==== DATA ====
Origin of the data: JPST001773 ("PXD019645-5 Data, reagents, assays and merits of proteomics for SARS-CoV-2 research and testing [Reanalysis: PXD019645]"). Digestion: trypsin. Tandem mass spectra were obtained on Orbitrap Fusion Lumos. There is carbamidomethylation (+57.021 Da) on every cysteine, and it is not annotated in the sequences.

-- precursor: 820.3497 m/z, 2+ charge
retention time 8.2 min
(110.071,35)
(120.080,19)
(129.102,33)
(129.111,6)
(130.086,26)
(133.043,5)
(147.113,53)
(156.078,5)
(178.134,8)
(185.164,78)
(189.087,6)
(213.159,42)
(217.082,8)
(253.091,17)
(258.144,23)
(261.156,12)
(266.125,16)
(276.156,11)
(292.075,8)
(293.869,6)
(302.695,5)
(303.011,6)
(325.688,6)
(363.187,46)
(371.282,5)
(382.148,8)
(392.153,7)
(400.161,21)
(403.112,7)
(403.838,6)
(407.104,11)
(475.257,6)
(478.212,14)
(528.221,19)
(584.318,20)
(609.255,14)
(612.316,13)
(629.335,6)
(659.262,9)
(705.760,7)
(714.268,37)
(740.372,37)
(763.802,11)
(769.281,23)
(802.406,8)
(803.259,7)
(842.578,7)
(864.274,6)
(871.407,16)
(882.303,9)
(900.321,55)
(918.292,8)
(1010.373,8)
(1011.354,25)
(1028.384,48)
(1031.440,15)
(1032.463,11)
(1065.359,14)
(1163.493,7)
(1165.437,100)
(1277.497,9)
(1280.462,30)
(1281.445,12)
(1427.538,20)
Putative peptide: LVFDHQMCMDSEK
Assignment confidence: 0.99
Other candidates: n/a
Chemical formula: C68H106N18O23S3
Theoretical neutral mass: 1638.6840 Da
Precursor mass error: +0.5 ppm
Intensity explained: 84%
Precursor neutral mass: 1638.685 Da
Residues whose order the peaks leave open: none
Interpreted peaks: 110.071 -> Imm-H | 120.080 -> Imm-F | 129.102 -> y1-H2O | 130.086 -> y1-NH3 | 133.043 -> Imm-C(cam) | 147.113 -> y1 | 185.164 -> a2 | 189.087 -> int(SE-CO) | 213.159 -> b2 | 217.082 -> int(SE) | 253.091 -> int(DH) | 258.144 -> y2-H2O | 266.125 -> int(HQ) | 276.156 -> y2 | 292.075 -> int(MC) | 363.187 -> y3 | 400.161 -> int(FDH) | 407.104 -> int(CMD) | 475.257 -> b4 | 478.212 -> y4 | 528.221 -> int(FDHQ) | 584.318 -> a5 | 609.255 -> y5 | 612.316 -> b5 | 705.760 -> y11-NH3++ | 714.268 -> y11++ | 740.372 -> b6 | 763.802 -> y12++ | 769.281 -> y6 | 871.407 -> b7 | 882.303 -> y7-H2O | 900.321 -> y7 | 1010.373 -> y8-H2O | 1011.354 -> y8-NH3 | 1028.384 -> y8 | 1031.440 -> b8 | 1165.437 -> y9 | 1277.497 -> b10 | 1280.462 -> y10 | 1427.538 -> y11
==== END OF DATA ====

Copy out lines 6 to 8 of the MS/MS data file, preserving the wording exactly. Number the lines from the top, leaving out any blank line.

(129.102,33)
(129.111,6)
(130.086,26)